LOVE & BASKETBALL (Prince-Bythewood, 2000)
Criterion Collection, Blu-ray, Release Date Sep 21, 2021
Review by Christopher S. Long
Battle-tested by the age of 11, Monica Wright (Kyla Pratt) already understands that she's going to have to prove herself over and over again. After her family moves into an affluent black neighborhood in Los Angeles in 1981, she must earn her right to play on the basketball court with the boys. One cocky youngster barely has time to scoff that “Girls can't play no ball” before she's driving to the hoop. Her game impresses young Quincy McCall (Glenndon Chatman), no mean feat since Quincy has high standards: his dad Zeke (Dennis Haysbert) plays in the NBA. For the Clippers, mind you, but that still technically counts as the NBA.
Quincy decides Monica should be his girl, an “honor” she grudgingly accepts with a kiss, then promptly rejects once she realizes Quincy now expects to be the boss of her. Monica has no intention of taking orders, or guff, or crap of any kind from anyone, something Quincy discovers once she jumps him and wrestles him on the lawn. It's tough to like Quincy's chances in this match.
This childhood interlude is the muddy, grass-stained launching pad for a lifelong romance, one told with conviction and panache by writer-director Gina Prince-Bythewood in “Love & Basketball” (2000). The film, divided by title cards into four quarters, leaps ahead to the second quarter, circa 1988, when both Monica (now played by Sanaa Latham) and Quincy (Omar Epps) are high-school basketball stars. Quincy is the golden child, a pedigreed star guaranteed his choice of any college program. Monica, as always, has to fight much harder for everything she wants, playing her heart out for the tenuous hope of being recruited.
Dating is a nuisance she hardly has time for- gotta work on her outside game - but the spring dance is coming up, and she feels pressured to go, partly by her devoted mother (Alfre Woodard), who wants to see her tomboy daughter dressed to the nines, and partly because Quincy will be there. They're just friends who happen to live next door and share a love of basketball – honestly, they're just friends, but still, she wants to check in with him on the school's big night.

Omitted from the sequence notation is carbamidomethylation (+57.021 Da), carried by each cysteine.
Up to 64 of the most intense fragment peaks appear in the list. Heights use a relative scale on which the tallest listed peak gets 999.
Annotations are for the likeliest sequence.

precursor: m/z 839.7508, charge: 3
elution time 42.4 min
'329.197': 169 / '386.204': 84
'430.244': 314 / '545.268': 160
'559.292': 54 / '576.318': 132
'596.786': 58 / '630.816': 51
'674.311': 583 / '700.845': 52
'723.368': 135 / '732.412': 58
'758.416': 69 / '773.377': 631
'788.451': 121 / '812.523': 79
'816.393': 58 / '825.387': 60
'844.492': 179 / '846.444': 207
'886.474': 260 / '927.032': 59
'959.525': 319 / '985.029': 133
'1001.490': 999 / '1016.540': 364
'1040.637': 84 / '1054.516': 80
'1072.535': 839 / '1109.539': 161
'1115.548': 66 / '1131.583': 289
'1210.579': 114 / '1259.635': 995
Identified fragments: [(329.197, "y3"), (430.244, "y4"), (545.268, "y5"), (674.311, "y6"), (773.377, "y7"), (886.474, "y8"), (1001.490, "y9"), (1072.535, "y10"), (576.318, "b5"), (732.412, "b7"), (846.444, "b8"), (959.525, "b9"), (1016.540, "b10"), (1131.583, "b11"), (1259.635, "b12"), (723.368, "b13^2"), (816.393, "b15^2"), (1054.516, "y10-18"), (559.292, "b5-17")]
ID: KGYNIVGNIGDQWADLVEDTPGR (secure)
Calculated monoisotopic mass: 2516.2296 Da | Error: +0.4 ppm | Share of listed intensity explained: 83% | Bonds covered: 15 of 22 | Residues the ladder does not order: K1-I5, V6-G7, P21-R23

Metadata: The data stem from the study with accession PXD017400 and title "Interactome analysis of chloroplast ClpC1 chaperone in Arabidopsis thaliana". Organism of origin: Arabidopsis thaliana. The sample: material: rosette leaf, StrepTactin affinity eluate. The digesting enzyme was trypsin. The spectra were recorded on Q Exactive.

“Love & Basketball” has become a fan favorite since its release just over 20 years ago, and I suspect admirers fall in love with it at the same point Monica and Quincy officially declare their love. Prince-Bythewood's script deftly balances authenticity with the occasional fairy tale flourish that puts the romance over the top. Perhaps her savviest decision is to have Monica's and Quincy's bedrooms facing each other. Any time Quincy needs to escape from hearing his parents argue, he can just climb out onto the thin hill of grass that separates their rooms, knock on Monica's window, and have a safe refuge for the night. After they've both returned home on the night of the dance, their respective dates long since dispatched, they meet on the lawn and fall into each other's arms, a lifetime of yearning finally boiling over.